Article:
Graduates set out to build on the dream
By CHRISTIE PATERSON, Work experience student
THE class of 2004 has completed secondary schooling, but what happens now?
The beginning of a new year after school finishes is always a stressful time for high school leavers.
A variety of school leavers from my year admitted that they were fairly disappointed with their university admissions index scores, with many not being able to get into preferred courses.
For these people, people who might have had their heads and hearts set on a certain career, the severe disappointment which this brings threatens to consume them, forcing them into a state of denial, and arising feelings of helplessness.
Elisa Trait, from The Cathedral School, was forced to settle for her fourth preference ? nursing ? instead of doing what she had really wanted to do, primary school teaching.
"(I aimed) to do the best I possibly could," she said.
"I wasn't happy with my UAI, because it meant that I couldn't get into the course I wanted. At the very least, I got into another uni course, which I wasn't expecting, but I am now fairly happy with."
So is the Higher School Certificate overrated?
"Yes, the HSC is overrated, but it helps to prepare you for other things in life," Elisa said.
Another high school leaver, Ashli McCann, from Grafton High School, said she was 'very happy with my HSC marks, but disappointed with my UAI'.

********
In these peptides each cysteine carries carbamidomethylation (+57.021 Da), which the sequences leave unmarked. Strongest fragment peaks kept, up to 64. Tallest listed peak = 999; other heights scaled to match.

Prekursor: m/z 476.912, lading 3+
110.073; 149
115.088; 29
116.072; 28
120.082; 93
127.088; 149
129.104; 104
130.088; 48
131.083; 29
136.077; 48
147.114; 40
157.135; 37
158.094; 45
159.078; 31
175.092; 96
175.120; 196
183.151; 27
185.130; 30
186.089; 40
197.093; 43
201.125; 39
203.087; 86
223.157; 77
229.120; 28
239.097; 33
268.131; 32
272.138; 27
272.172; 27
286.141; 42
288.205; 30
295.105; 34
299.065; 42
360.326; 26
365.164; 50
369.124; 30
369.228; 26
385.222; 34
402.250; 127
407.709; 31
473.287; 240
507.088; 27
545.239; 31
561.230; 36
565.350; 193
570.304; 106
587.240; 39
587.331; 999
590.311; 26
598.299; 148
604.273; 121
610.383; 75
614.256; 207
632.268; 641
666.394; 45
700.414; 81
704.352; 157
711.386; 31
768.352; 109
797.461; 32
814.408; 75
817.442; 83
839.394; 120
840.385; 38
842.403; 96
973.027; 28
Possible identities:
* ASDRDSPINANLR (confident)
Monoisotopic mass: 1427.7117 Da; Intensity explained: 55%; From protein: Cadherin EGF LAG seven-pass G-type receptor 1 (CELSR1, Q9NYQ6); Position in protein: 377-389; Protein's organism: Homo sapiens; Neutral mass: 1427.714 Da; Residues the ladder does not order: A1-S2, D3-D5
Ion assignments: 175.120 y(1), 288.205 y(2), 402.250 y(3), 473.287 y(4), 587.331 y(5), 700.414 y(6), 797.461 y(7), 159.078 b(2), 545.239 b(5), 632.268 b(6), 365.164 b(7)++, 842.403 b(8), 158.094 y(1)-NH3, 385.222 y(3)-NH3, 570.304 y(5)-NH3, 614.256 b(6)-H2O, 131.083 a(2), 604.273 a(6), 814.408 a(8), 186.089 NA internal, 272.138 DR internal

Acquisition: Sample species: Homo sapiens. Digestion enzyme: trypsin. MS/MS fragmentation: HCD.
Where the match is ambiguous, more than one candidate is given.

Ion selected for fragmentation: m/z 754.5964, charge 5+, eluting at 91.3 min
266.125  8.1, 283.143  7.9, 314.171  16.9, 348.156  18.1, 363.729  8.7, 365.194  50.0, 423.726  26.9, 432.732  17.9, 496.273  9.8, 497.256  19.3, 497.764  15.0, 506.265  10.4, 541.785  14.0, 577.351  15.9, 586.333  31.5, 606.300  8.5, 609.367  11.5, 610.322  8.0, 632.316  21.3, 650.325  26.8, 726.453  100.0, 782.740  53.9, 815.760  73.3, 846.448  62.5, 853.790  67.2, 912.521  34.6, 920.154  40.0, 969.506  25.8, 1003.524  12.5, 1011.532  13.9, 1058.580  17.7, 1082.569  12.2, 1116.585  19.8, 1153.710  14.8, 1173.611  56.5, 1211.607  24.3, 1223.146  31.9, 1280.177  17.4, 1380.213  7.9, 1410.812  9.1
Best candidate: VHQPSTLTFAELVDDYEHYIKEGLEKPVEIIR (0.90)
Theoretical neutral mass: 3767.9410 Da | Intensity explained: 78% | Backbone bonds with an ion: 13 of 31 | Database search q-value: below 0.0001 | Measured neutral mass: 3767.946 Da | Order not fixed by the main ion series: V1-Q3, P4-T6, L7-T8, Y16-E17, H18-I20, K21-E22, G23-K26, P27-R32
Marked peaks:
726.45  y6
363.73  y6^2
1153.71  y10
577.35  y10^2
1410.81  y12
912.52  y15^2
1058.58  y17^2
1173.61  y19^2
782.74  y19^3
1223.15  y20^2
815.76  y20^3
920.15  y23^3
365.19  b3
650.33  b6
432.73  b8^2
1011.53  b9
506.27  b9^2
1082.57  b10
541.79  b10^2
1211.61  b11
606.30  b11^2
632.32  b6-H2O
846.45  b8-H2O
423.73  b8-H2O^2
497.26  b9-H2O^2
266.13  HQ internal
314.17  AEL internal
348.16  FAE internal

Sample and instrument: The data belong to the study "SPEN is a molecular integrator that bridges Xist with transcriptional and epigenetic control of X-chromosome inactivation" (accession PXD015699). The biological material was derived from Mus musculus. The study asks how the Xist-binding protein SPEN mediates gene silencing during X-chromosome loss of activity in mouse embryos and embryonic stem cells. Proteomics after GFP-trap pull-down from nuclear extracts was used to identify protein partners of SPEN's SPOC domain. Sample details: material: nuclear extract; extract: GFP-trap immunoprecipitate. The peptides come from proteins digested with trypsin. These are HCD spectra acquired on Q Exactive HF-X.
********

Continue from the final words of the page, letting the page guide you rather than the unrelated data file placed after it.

Despite this, she is leaving for university on February 20, to study primary school teaching.
"The HSC is overrated, because there is too much pressure on us," she said.
McAuley Catholic College student Rebecca Francis said: "My only expectations for the HSC was to pass all my subjects, which I did".
"I'm very happy with my results, but is the HSC overrated? Oh my God, yes."
Former Grafton High student, Sandra Quinlivan, is very pleased with her results.
She, like Ashli McCann, was able to get into the course she wanted ? rural science.
Finally, an anonymous former McAuley Catholic College student was absolutely devastated at her results.
Her dreams of becoming a journalist were 'quickly fading before my eyes'.
"I feel disappointed, knowing that a majority of my friends are making head starts on their lives by leaving home, going off to university," she said.
"And where am I?," she said. "Well, I may not have got what I wanted, but I'm not going to give up. This is something I've always wanted, and, as Mum tells me multiple times a day, if something's worth having, it's worth working for."